Slice the tomatoes and mozzarella.  Arrange on a bed of fresh basil leaves.  Drizzle with olive oil and top with salt and pepper.  Eat!

4.  Tomato Fritatta
Beat 4 eggs.  Add olive oil to a skillet, saute green onions and garlic.  Add eggs.  Arrange sliced tomatoes on top, sprinkle sliced black olives and mediterran spiced feta.  When bottom's done, broil the top under a broiler until the cheese is melted.  Serve with crusty bread!
5. Slice the ripe tomatoe, sprinkle with salt, pop in your mouth and close your eyes.

Now that's summer!

Wednesday, August 13, 2014


​I'm sitting in a cool room on a sunny, summer day.  Wondering...why?

Why do such amazingly, talented people kill themselves? 

Why do smiling, healthy, loved mothers and fathers and sisters and brothers kill themselves?

Why, with all our technology and health miracles, can't we stop suicide?

I don't understand it.  I'm sad and mad and bewildered. 

And I know I'm not alone in how I feel and what I question.  This is a cross-cultural, multi-generational, human problem.  It happens everywhere around the globe since humans began. Many more eloquent writers have written about it than me.  Many of them provide insight and resources and personal experiences.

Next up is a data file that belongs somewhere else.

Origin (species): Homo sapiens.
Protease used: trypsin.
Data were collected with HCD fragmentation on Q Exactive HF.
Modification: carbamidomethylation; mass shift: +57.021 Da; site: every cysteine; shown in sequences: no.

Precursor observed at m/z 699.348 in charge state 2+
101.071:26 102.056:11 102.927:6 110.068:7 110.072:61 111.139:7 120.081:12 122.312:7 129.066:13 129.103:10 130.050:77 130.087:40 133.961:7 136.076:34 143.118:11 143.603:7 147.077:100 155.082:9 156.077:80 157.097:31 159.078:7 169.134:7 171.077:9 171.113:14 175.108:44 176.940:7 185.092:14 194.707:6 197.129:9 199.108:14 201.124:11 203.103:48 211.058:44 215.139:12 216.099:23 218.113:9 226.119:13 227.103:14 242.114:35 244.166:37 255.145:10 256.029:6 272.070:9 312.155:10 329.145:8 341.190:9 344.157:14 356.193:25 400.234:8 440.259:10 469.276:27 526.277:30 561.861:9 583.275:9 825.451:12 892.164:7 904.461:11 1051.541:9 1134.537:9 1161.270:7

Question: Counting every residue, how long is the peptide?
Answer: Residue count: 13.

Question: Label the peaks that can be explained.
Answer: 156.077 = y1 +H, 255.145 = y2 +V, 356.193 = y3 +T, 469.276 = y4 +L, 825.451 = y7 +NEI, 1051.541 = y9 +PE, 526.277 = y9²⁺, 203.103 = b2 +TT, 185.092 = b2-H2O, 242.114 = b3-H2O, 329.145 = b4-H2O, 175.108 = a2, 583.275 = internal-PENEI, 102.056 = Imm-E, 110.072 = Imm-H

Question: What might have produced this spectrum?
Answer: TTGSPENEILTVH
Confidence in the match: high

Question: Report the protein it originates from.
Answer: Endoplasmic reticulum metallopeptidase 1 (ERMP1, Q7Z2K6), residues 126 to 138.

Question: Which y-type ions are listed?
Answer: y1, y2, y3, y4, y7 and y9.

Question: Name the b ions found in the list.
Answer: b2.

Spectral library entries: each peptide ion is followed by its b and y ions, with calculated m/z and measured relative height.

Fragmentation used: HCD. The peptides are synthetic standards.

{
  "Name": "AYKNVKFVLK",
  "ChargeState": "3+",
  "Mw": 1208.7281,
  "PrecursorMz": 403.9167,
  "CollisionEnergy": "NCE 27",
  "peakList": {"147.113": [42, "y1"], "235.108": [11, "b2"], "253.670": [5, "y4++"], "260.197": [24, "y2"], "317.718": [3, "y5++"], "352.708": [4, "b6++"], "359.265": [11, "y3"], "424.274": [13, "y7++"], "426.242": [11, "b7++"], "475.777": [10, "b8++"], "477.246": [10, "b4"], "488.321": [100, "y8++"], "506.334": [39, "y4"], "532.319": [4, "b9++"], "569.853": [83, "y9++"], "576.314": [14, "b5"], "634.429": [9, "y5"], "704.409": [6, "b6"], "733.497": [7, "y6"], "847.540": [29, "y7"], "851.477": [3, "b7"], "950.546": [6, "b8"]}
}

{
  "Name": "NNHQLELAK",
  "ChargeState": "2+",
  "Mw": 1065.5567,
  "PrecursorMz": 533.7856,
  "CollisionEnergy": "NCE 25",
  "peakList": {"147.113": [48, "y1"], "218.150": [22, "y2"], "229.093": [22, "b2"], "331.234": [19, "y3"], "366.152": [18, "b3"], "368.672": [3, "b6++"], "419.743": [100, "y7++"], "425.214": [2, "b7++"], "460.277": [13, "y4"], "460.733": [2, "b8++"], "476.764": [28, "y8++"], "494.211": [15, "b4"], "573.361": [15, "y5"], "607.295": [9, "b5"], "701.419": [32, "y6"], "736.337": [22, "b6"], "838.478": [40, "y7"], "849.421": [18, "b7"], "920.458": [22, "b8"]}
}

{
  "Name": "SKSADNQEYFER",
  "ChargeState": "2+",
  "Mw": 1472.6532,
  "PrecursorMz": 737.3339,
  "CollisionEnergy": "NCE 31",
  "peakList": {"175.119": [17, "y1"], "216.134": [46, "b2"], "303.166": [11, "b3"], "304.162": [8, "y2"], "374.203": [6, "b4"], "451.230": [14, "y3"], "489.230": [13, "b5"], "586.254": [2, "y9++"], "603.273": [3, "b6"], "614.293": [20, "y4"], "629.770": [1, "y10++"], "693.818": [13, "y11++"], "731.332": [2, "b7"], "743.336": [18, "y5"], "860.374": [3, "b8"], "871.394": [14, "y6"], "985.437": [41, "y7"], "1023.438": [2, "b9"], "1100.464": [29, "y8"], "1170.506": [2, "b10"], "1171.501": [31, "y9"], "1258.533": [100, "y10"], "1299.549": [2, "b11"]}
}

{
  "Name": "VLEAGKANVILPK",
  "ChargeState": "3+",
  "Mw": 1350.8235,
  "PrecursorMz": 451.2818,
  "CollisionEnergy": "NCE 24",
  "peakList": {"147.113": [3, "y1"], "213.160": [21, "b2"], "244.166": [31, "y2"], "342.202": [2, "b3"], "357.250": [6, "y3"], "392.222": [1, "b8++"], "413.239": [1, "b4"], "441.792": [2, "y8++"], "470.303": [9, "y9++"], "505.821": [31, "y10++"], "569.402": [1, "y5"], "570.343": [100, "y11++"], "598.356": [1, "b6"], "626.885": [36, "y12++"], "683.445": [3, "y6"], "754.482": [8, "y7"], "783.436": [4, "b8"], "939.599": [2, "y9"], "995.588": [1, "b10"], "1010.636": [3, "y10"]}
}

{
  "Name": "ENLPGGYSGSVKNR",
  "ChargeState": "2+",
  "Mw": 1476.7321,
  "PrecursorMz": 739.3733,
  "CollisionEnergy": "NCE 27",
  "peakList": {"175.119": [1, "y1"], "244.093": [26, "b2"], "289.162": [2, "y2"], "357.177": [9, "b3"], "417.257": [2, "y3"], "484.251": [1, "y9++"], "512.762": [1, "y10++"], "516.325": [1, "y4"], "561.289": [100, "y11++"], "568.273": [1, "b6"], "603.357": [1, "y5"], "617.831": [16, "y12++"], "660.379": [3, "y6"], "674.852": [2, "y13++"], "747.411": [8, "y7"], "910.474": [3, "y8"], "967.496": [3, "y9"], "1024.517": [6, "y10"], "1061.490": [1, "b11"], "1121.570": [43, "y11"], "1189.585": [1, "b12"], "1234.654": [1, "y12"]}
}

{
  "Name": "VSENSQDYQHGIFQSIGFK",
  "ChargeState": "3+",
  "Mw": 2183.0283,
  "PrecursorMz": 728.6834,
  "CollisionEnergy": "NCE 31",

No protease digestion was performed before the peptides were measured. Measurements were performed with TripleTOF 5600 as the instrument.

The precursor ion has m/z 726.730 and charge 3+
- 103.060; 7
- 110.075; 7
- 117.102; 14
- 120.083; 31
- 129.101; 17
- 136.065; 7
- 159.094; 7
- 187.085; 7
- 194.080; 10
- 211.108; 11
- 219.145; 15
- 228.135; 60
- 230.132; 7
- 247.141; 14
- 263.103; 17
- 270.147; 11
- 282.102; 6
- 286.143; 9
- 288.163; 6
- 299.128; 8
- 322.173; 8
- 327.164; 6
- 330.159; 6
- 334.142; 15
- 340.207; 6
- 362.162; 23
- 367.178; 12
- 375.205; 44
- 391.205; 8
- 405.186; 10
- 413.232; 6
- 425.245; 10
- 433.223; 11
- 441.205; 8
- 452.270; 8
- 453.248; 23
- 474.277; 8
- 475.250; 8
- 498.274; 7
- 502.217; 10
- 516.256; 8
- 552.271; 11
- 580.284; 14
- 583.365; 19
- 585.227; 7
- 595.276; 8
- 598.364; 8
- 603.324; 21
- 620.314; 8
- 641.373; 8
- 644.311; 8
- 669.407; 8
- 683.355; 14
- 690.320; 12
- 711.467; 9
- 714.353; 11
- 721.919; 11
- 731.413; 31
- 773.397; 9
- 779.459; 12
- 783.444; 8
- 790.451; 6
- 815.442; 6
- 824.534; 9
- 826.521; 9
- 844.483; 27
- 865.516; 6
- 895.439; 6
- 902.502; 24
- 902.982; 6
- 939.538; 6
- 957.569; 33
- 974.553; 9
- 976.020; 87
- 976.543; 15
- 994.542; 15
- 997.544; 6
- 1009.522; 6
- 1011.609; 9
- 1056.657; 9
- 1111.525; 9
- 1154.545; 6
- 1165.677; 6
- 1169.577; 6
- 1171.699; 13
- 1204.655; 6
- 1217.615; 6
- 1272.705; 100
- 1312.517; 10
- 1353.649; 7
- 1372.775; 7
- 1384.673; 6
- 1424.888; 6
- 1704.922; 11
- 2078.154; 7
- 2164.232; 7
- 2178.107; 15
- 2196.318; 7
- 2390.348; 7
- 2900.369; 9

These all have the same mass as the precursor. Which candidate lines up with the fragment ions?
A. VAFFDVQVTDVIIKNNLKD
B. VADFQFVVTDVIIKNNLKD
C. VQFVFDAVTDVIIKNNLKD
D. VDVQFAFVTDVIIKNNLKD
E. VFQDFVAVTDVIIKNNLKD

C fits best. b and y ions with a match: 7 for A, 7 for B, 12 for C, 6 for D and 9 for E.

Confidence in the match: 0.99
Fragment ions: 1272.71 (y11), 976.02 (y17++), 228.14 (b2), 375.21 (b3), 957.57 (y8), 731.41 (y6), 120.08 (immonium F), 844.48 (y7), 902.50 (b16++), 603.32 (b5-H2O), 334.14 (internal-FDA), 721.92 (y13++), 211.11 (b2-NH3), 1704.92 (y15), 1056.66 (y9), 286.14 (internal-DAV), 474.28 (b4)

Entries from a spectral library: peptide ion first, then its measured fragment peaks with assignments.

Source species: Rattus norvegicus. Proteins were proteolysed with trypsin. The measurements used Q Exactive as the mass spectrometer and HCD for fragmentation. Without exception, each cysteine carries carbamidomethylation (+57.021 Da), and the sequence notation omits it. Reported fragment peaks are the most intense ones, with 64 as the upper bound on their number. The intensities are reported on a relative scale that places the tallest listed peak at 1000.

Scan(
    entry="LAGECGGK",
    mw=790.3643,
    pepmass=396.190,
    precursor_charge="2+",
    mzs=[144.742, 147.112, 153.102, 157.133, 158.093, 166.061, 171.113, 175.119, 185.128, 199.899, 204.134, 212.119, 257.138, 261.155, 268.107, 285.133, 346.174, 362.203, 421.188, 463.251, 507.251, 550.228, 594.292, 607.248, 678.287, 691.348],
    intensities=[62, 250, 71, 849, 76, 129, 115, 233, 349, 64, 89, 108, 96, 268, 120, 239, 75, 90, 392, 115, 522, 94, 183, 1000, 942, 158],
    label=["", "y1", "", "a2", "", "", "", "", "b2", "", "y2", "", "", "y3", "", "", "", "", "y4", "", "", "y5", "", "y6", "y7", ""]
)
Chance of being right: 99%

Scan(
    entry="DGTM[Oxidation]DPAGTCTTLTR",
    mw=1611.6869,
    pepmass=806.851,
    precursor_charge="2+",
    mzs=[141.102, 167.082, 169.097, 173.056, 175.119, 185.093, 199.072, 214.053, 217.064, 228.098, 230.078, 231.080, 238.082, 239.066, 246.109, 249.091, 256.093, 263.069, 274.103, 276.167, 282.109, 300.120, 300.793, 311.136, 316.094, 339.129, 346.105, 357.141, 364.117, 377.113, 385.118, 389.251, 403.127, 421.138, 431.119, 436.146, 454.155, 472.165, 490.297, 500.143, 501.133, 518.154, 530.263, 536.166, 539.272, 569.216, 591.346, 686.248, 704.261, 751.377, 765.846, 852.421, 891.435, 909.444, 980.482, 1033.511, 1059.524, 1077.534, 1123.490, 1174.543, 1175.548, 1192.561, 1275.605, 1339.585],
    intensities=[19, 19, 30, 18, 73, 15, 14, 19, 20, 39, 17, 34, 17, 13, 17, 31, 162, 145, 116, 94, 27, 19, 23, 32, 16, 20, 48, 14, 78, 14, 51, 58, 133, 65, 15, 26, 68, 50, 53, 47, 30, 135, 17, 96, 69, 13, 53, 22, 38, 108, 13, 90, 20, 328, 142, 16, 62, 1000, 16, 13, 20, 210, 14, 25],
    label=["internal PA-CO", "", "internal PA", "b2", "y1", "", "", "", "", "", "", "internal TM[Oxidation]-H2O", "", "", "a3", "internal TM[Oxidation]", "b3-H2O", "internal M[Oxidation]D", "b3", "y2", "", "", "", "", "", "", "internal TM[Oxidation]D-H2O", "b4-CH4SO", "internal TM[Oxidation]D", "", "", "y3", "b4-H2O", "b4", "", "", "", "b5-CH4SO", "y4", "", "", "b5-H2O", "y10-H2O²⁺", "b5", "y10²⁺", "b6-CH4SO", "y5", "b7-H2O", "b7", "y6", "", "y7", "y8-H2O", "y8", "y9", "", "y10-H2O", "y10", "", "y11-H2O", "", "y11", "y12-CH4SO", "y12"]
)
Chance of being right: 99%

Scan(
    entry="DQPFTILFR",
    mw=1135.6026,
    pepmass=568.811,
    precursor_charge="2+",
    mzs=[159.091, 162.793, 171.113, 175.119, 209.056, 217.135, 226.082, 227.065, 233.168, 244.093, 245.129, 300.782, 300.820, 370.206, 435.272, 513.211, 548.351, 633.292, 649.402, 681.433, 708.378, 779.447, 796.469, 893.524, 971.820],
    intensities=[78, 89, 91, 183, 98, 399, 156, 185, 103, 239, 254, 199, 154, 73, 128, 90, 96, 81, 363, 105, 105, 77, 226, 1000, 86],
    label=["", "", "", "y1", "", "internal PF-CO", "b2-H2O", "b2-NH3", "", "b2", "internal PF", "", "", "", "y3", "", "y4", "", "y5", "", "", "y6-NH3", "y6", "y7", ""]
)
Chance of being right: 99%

I don't have that.  I only have a question. 


Wednesday, August 6, 2014

Talking To The Trees: Go around or through?

(This is the 8th from my collection of essays. To read the other 7 go here,  here  here and here and here and here and here Or click under Topics, Walking in nature) 

Jilly and I were walking through the woods enjoying the sweet sunshine and light breeze.  She was sniffing here and there.  I was watching the leaves shift and shimmer.  Meandering along familiar path, we were forced to stop, our route blocked by a large clump of fallen birch branches. 

Last week, the path was open and Jilly and I went our merry way.  This week, the path was blocked and Jilly and I could not go down the path to the big tree I call, Father Birch. 

I felt disappointed.  I don’t like not being able to go the way I want.  I considered how much time and strength it would take to clear away the branches, then I had a better idea.

Go around.

I remembered a path up the hill to my left, further ahead, that wound back into the woods by Father Birch.  Jilly and I turned and went that way.  Leaning my tired and tense left shoulder against Father Birches huge, multi branching trunk, I breathed in the fresh summer air and listened.   Here’s what I heard Father Birch say to me.

“You are strong. You don’t have to tense your shoulder, arm or wrist to protect yourself.  It’s strong enough, so are you.  Trust it.”